Thursday, March 16, 2017

The Morning Call--Everything is awesome

The Morning Call


The Market

The indices (DJIA 20850, S&P 2385) popped yesterday. Volume rose, remaining at a high level; breadth improved.   The VIX (11.6) fell 6 ½ %, ending below its 100 day moving average (now resistance), below its 200 day moving average (now resistance) and in a short term downtrend.  While intraday it traded below the lower boundary of its very short term uptrend, it recovered and closed above that boundary.  As long as this uptrend stays intact, it leaves open the possibility that the recent high level of complacency is over.
The Dow closed [a] above its 100 day moving average, now support, [b] above its 200 day moving average, now support, [c] in a short term uptrend {19039-21294}, [c] in an intermediate term uptrend {11837-24689} and [d] in a long term uptrend {5751-23298}.

The S&P finished [a] above its 100 day moving average, now support, [b] above its 200 day moving average, now support, [c] within a short term uptrend {2226-2560}, [d] in an intermediate uptrend {2067-2671} and [e] in a long term uptrend {881-2561}.

The long Treasury was up another 1 ¼ %, continuing the rebound off of the lower boundary of its short term trading range.  But it remains below its 100 and 200 day moving averages and in a very short term downtrend.  The rest of the fixed income complex rallied strongly.  

GLD rose 1 ¾ %, pushing above its 100 day moving average (now resistance; if it remains there through the close on Friday, it will revert to support).  But it remained below its 200 day moving average (now resistance) and within a short term downtrend. 

The dollar fell 1%, ending back below above the lower boundary of the recently (Monday) reset very short term uptrend.  Judging by yesterday’s strong follow through, it appears that this trend has been successfully challenged.  Supporting that notion, UUP also closed below its 100 day moving average (if it remains there through the close on Friday, it will revert from support to resistance).  It also ended below its 200 day moving average (now support) and in a short term uptrend.

Bottom line: despite the recent pause in the pin action, the Averages remain in uptrends (including very short term uptrends) across all time frames. So the assumption continues to be that they are headed for the upper boundaries of their long term uptrends.  The pin action in the commodities, oil, gold and bonds also reflected the everything is awesome scenario. (economy growing---good for stocks; but little risk of rising rates---good for bonds and gold and bad for the dollar).



            Lots of economic data released yesterday: weekly mortgage and purchase applications were up, the March NY Fed manufacturing index and the March housing market index were both ahead of forecasts while February retail sales and the January business inventory/sales were below.

            The big event of the day was the wrap up of the FOMC meeting.  As expected, it raised the Fed Funds rate by 25 basis points.  The language of the press release and the Yellen news conference was pretty bland---the message being that the Fed believes that the economy will continue to grow and will able to handle its anticipated rate hike with little problem.  Importantly, the language was consistent with public comments of FOMC members over the last couple of weeks---which is different from their usual ‘on the one hand, on the other hand’ narrative.   In short, at the moment, everything is awesome.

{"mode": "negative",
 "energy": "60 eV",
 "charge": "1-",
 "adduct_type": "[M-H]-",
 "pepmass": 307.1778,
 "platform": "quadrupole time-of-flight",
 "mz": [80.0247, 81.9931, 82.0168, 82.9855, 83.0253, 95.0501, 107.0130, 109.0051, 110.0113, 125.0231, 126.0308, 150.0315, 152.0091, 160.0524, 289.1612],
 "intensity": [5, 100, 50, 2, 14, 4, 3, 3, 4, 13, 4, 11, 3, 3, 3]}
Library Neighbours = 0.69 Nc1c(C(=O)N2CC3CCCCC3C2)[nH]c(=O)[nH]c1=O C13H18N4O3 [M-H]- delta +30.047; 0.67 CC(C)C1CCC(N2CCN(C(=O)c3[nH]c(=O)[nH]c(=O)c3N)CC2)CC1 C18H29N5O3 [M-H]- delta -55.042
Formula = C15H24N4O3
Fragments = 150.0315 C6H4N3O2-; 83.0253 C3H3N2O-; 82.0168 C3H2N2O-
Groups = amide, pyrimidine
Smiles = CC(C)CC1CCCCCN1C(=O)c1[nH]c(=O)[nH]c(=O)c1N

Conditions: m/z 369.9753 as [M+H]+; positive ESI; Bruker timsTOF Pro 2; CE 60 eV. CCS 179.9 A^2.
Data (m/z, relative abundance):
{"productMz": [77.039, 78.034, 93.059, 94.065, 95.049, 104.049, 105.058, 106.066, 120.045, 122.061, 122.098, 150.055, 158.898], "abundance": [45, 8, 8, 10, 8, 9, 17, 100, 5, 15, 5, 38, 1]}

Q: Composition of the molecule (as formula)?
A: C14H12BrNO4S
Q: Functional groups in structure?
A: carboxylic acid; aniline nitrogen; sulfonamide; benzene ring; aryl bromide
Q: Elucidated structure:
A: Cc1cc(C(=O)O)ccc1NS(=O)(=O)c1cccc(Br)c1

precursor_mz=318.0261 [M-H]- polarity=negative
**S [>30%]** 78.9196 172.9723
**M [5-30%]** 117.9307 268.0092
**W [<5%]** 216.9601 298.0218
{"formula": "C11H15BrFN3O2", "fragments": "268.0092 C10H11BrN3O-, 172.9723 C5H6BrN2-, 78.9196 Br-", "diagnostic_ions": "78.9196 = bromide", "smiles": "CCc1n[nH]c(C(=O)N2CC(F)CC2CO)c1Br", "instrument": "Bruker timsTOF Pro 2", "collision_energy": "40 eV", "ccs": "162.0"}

Which, of course, it isn’t.  But here is how Yellen dealt with that issue.

            The text of the Fed release (medium):

            And the dot plot (short):

            ***overnight, Trump released his first budget; and it didn’t disappoint.  Whether it gets enacted is another question.

            Plus while the Bank of Japan left rates unchanged,

            the Bank of China raised them for the third month in a row.

Bottom line:  I noted yesterday that in the last two years, I have continually underestimated the Markets’ willingness to see a silver lining that was not that obvious to me.  And so it continues to be.  Forget rising oil prices, forget the lack of visibility of Trump’s fiscal plan (however, positive it may be if enacted), forget that the Fed has created the gross misallocation of prices and assets.  Today, everything is coming up roses.  So I have to go with my technical bottom line.  That said, if I held any stock that had been a big winner, I would sell a portion of that holding; and I would eliminate all my losers.

            More on valuation (short):
            My thought for the day: thirty years ago, there was one hour of market TV per day. Today there's upwards of 18 hours. What changed isn't the volume of news, but the volume of drivel. 
       Investing for Survival
            Learning to be a good loser.


    News on Stocks in Our Portfolios
Oracle (NYSE:ORCL): FQ3 EPS of $0.69 beats by $0.07.
Revenue of $9.2B (+2.1% Y/Y) misses by $60M.


   This Week’s Data

            January business inventories rose 0.3%, in line; however, sales were up just 0.2%.

            The March housing market index was reported at 71 versus consensus of 66.
            February housing starts rose 0.3% versus expectations of up 0.2%.

            Weekly jobless claims fell 2,000 versus estimates of 1,000 decline.

            The March Philadelphia Fed manufacturing index came in at 32.8 versus forecasts of 30.0.


            Atlanta Fed lowers its first quarter GDP growth estimate to 0.9%.

            Growing student loan defaults (short):



  International War Against Radical Islam

            Saudi prince says Trump is a friend to muslims; that travel ban targets radicals not all muslims (short):

            ***overnight, the Dutch left the center right party in control.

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